He has no memories of his life before, not even his name. He can speak and understand, and he does demonstrate a new short term memory but he has no recollection of his death or, which is of particular interest to Dr. Beaumont, that period he was dead. His movements are also now sluggish and limp, and he has a crooked neck and he seems distant, like what has come back is some kind of echo and not the same full soul that departed. He's more than an echo though, and whether one interprets it religiously (there are many instances of scripture quoted), or scientifically, or something else, Ellman is now very much some kind of Ghost of Christmas Past with the knowledge and ability to directly confront all those who engineered his death.

It's a hard and strange one to interpret. There are hints of the old Ellman; he can still play piano, but what has returned, if it is Ellman at all is entirely focused on retribution. One by one he confronts each racketeer asking them "why did you have me killed?" and rather than taking the cheap and easy option portraying him as some knife wielding murderer out for revenge, Curtiz instead portrays Ellman as some untouchable innocent who holds some stark mirror up to the souls of those who caused his death. There's an 'It's a Wonderful Life / Christmas Carol' feel, and it's more subtle and more coherent. Ellman isn't a monster; he's the question, and the omnipotent knowledge and truth the murderers can't escape. Trigger falls back shooting himself, Blackstone runs away into an oncoming train, Merit has a heart attack then falls out his bedroom window; each racketeers' reaction to being confronted is different, some even try to mount an offensive first, but each of their deaths seems inevitable and self afflicted, as if Ellman is now some angel of justice obeying some grand design.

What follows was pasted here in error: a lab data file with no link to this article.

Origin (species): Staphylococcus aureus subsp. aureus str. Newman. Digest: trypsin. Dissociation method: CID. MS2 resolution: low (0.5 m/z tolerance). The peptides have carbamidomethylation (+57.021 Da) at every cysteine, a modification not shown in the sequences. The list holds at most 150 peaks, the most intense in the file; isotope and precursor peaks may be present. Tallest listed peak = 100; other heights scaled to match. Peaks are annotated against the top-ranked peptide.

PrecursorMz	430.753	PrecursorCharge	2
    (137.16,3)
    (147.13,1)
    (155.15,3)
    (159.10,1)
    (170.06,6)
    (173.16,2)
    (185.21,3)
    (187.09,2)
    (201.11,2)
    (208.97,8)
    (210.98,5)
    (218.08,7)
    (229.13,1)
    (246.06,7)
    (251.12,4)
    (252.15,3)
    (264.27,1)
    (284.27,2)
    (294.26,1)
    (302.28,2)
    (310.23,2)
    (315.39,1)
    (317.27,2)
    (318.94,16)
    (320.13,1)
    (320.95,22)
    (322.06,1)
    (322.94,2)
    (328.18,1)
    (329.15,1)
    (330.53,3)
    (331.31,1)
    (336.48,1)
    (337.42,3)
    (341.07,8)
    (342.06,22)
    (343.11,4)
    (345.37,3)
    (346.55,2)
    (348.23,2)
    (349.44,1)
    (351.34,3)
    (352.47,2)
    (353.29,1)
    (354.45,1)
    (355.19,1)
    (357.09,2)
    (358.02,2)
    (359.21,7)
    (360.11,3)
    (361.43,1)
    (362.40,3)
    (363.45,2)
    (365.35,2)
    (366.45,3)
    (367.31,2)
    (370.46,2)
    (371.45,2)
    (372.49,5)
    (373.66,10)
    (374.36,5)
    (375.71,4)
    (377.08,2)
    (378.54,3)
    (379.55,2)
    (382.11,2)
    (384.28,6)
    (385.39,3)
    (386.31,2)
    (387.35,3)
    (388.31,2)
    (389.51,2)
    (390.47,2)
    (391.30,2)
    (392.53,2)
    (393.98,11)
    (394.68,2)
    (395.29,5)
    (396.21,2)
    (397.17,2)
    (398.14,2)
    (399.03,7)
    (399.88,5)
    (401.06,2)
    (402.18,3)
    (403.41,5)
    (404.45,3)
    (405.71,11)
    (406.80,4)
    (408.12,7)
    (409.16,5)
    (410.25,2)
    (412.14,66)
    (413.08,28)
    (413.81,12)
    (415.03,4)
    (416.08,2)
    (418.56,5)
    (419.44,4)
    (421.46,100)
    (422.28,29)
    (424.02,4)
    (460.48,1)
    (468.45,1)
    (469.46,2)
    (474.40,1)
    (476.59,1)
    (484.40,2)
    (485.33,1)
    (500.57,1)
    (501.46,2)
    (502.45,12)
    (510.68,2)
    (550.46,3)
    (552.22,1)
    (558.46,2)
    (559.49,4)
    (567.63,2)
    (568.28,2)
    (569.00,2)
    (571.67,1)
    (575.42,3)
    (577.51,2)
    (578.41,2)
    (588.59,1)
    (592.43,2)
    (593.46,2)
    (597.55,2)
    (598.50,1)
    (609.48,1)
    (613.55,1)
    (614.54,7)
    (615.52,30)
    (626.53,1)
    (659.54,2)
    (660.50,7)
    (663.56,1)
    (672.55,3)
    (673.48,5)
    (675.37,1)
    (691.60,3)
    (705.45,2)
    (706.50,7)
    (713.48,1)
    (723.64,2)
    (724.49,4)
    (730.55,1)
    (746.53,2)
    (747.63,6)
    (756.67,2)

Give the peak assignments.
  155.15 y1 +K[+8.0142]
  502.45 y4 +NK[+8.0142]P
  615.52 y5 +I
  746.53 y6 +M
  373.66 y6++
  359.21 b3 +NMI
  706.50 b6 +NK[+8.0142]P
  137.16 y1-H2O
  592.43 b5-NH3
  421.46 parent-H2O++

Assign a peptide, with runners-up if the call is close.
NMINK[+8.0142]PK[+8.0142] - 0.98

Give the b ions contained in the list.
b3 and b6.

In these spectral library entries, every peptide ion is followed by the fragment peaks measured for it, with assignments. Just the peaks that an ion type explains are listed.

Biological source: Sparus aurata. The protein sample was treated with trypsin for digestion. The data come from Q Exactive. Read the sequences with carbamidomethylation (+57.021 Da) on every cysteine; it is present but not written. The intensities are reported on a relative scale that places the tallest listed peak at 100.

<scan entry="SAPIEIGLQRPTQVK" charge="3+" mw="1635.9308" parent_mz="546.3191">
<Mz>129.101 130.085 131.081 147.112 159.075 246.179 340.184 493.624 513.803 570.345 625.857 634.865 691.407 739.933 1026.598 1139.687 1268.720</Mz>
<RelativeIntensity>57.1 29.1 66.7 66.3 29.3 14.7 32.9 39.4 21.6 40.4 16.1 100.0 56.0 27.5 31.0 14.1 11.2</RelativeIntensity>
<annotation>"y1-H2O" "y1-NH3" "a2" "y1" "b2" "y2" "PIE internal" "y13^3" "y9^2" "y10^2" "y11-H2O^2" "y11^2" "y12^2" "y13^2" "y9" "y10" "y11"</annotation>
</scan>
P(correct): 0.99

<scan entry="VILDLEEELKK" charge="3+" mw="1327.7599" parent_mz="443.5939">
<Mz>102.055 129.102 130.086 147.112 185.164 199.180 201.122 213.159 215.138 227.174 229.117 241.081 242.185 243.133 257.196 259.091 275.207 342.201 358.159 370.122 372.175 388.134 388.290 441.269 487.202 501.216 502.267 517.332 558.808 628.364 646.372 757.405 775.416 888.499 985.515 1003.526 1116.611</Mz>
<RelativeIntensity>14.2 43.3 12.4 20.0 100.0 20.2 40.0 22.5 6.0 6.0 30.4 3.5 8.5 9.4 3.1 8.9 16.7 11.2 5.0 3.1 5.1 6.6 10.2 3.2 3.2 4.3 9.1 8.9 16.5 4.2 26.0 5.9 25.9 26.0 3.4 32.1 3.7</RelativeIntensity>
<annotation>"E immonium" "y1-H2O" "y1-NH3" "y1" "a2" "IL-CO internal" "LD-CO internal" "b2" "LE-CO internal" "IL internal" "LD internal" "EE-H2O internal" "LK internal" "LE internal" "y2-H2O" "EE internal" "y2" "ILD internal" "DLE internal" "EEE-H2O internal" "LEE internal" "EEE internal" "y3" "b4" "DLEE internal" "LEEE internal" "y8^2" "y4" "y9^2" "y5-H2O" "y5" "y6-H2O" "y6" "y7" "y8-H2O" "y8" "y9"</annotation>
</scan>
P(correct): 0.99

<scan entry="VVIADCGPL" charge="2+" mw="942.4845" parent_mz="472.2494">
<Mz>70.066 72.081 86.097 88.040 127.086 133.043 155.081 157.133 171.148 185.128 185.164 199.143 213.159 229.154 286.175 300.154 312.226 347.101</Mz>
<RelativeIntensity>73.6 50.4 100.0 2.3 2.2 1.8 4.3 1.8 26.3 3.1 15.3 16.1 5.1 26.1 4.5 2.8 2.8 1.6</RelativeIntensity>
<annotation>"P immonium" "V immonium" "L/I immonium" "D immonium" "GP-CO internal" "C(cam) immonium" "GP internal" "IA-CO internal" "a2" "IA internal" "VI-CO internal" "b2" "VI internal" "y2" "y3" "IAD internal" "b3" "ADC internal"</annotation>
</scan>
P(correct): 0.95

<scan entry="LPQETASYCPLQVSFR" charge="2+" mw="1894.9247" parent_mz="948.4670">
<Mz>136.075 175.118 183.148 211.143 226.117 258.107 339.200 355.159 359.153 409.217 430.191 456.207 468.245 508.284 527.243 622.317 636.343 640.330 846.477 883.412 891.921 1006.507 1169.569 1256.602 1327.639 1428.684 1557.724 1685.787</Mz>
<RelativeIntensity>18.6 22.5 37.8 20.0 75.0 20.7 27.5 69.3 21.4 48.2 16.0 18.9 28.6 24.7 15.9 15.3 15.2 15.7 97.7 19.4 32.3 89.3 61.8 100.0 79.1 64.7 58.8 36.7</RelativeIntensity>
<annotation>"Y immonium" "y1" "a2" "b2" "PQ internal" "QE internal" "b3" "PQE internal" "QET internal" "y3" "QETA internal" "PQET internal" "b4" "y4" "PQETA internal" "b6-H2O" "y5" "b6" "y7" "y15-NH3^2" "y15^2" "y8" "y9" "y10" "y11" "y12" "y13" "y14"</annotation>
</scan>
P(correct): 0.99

Then again he might not be. There's enough ambiguity, and divine retribution after-all is a bit old testament. He might actually be some primal damaged reflection of Ellman who has seen the infinite nothing of death and just wants to kill his enemies; I don't know. Karloff's character reminded me a little of Andy from Dead of Night (Deathdream), of someone who ought not to have returned. There also a bit of The Returned, the idea of the restless dead who aren't merely apparitions. Either way he might not be a 'ZOMBIE' in any traditional sense, but it's certainly of genre interest and he does die and is resurrected/reanimated, he does stagger towards each racketeer with a vacant look and arms outstretched, and he's definitely not who he was before with what seems like a prescribed agenda, so there's enough going on to warrant a look. Also it's called 'The Walking Dead', and that's something.

The Walking Dead is a delightful piece of cinema. It's beautifully shot with a great script, great score by Bernhard Kaun with believable sets and confident first rate acting. The story of Ellman is poignant and tragic with a beautiful ambiguity that leaves quite many unanswered questions, but no sense of being cheated. One of the best films I've seen from the 1930's The Walking Dead is a delightful, almost contemporary horror that never feels as old as it is and it's thoroughly recommended, 8/10.



  1. Congratulations! You're a recipient of The Sunshine Award!

    1. Thanks ever so much, this is really appreciated! I'll see about passing it on :)